What caused India’s CO2 emission decline for the first time in 40 years?
The emissions are bound to increase once the lockdowns are lifted. But how we move out of the lockdowns and how we plan the economic relief/stimulus packages will decide whether India is choosing a pathway to future leadership through the green stimulus package
An economic slowdown, renewable energy growth and the impact of Covid-19 have led to the first year-on-year reduction in India’s CO2 emissions in four decades. Emissions fell by around 1% in the fiscal year ending March 2020, as coal consumption fell and oil consumption flatlined.
The major reason for the decline in CO2 emissions in the country was a decline in the quantum of coal-based power generation in the country which was growing at an average 7.5% growth rate in the decade preceding the last financial year (2009-10 to 2018-19) and saw a decline of approx. 2.6% during 2019-20. On the contrary, as a positive development, electricity generation from renewable energy sources increased by approximately 10% during the same period.
The reduction in coal demand also implied that coal production and offtake by Coal India Limited (CIL) -- which is responsible for more than 80% of coal production in the country -- fell by about 0.8% while the offtake/selling of coal fell by more than 4.3% in 2019-20 compared to the previous year. This happened for the first time in the last two decades. Coal imports during the year increased by 3.2%, implying that total coal deliveries overall fell by 2% in 2019-20.
As we anticipated in an earlier article in October 2019 that India might see the slowest growth in carbon emission this year, the decline was expected even without the COVID led closedown of the economy. But the COVID-19 crises definitely led to a sharp decline in March 2020, taking the overall CO2 emission for the fiscal year below the previous year.
During the COVID-19 led lockdown, coal-fired power generation fell 15% in March and 31% in the first three weeks of April, as per the daily data from the national grid. In contrast, renewable energy (RE) generation increased by 6.4% in March and saw a slight decrease of 1.4% in the first three weeks of April.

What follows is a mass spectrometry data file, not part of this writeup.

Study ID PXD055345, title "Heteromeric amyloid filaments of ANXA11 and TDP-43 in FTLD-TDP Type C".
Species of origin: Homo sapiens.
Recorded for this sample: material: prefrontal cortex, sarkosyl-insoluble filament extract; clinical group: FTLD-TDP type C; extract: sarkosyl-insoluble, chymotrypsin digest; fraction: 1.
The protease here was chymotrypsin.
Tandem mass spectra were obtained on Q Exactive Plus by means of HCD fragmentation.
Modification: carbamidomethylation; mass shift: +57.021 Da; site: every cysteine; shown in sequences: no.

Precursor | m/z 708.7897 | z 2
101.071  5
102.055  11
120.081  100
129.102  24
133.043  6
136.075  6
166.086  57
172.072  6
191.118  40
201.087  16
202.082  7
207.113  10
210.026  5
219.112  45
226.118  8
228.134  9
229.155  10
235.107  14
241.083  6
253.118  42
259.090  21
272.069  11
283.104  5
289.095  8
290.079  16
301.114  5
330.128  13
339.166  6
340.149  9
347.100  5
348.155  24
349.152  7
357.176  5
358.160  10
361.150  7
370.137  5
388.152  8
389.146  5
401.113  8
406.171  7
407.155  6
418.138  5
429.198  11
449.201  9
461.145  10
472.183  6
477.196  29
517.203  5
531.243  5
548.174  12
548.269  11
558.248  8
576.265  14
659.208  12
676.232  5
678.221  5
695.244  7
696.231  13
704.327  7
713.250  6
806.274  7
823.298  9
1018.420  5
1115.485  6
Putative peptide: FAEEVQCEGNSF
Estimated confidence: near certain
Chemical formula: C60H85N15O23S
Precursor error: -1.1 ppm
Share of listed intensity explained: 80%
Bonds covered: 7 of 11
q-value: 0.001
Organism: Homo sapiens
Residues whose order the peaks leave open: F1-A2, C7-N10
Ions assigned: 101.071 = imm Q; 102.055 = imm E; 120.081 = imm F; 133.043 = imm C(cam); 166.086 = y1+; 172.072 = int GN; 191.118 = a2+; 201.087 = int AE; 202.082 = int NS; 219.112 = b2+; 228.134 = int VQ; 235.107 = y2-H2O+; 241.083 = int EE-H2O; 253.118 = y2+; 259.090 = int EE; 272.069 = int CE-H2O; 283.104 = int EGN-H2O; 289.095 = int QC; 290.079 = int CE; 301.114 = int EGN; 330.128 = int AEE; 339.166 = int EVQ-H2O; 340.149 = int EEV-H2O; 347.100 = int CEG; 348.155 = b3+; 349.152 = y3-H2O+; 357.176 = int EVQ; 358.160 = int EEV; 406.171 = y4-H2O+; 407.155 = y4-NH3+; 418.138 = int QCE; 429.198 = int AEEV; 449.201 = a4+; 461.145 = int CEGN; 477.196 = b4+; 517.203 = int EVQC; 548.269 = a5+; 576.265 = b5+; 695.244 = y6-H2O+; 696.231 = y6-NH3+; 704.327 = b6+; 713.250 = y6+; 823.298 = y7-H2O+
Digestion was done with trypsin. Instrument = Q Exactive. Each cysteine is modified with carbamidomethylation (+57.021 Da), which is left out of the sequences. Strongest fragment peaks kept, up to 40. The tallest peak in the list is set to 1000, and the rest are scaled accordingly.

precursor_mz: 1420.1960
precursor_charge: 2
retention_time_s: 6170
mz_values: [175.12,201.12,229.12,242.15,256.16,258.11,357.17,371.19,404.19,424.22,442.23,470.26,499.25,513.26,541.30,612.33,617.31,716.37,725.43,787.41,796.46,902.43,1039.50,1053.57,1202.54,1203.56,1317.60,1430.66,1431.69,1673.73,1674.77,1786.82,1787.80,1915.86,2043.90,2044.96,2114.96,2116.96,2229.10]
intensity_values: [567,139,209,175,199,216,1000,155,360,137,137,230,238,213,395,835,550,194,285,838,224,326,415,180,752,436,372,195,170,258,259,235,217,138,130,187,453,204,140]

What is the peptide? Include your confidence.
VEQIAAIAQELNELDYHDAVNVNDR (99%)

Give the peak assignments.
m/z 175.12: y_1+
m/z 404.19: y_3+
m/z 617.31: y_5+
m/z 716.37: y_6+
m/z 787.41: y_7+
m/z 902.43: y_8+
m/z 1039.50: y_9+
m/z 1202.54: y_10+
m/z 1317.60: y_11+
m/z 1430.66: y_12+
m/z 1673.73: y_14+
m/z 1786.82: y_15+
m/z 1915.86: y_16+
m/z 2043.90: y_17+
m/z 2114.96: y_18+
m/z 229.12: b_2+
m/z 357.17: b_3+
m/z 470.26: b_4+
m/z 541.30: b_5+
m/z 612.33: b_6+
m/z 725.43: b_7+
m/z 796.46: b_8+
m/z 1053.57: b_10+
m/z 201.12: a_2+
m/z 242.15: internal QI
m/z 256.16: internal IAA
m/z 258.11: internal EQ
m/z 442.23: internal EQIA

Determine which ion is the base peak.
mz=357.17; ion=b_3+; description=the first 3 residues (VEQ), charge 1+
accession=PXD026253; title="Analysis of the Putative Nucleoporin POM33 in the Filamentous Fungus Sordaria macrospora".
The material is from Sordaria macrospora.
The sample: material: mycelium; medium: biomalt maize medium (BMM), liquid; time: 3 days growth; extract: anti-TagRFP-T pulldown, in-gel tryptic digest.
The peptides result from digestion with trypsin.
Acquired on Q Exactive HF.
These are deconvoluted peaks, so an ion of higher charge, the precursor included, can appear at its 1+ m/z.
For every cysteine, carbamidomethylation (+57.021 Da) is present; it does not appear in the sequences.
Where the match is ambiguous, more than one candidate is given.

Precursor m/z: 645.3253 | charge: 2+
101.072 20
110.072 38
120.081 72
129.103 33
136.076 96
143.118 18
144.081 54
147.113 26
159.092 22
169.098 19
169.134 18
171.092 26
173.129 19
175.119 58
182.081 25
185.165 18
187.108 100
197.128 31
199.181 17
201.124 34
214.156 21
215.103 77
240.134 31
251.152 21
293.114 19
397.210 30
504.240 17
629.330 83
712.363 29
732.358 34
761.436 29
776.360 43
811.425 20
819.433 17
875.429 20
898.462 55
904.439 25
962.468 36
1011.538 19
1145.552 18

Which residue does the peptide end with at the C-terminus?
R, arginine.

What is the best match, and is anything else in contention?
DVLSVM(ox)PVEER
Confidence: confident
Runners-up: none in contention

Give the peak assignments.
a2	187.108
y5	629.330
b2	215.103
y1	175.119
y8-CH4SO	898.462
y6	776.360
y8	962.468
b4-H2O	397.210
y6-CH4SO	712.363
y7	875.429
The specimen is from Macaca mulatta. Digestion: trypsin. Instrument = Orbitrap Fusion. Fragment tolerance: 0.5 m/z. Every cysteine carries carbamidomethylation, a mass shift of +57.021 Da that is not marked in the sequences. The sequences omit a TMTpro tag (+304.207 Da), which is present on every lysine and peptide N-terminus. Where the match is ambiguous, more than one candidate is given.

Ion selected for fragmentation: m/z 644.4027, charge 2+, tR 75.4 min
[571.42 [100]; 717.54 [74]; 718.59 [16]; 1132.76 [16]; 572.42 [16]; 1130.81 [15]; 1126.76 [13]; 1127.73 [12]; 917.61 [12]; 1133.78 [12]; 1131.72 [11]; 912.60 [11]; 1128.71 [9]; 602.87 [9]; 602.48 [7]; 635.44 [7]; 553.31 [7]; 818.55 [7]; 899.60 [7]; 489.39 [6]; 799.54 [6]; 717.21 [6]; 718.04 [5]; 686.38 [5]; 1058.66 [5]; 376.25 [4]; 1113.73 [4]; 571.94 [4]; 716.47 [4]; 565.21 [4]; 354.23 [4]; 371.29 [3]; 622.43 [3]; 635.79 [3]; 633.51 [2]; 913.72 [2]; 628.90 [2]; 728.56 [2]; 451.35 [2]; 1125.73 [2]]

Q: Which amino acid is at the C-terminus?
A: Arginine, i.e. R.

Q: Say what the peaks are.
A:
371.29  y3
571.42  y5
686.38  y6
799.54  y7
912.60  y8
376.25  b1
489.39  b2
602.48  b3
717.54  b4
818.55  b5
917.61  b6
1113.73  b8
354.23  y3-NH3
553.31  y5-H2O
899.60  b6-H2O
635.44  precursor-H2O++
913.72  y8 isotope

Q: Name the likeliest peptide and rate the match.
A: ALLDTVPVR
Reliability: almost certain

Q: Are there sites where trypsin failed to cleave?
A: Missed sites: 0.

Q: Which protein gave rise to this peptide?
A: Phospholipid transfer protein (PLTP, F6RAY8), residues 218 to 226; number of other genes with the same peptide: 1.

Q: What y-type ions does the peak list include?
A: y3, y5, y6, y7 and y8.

Low demand for petroleum products
The second big factor for lower CO2 emissions in India last year was that low demand for petroleum products due to the coronavirus outbreak and a slower demand growth earlier in the year. The consumption of total petroleum products during the fiscal grew only at 0.2%, the slowest in at least 22 years.
Using the indicators for coal, oil and gas consumption, we estimate that CO2 emissions fell by 30 million tonnes of CO2 (MtCO2, 1.4%) in the fiscal year ending March 2020, in what is likely to have been the first annual decline in four decades.
Looking at the electricity sector scenario in India over the past year, it is highly evident that the electricity demand has declined and most of the growth in demand has been met by growth in renewable energy replacing expensive and polluting coal.
Favourable economic conditions (lower cost per unit), less polluting nature, climate friendliness, must-run status for renewable energy projects and increasing installed capacity are the primary reasons for renewable energy taking up a larger percentage of India’s electricity demand over the past year.
With India’s ambition to install 175 GW renewables by 2022 and 450 GW by 2030 with an existing surplus power generation capacity, it makes no sense to put in new investments in the coal sector or in keeping the polluting older coal-based power plants running.
We hope that the relief package for the power sector would mandate reforms to move distribution companies away from expensive Power Purchase Agreements (PPA) they have signed with old coal-based power plants as well as with the plants which are still in early development or pre-development stages.
Having surplus (higher than the demand capacity) PPAs signed leads to loss for the Discoms as they would be paying huge amounts as fixed costs (a cost which has to be paid by Discom to power plants irrespective of whether it buys power prom it or not as mandated part of PPA) even without really needing to buy electricity from them.
Also, for the transport sector, BSVI norms have come into force, so those should be implemented with stringency; as well as there should be more investments made into transition to better public transportation facilities and renewable energy run electric vehicles and in building robust NMT (Non-Motorised Transport) infrastructure for cycling and walking.
The emissions are bound to increase once the lockdowns are lifted but how we move out of the lockdowns and how we plan the economic relief/stimulus packages will decide whether India is choosing a pathway to future leadership through green stimulus package and will keep the emission below past levels or we will be spiralled into another cycle of wasteful investments and choices which will keep haunting public health and our economic well being as a country.
(Author is an analyst with the Centre for Research on Energy and Clean Air (CREA). He was formerly associated with Greenpeace India)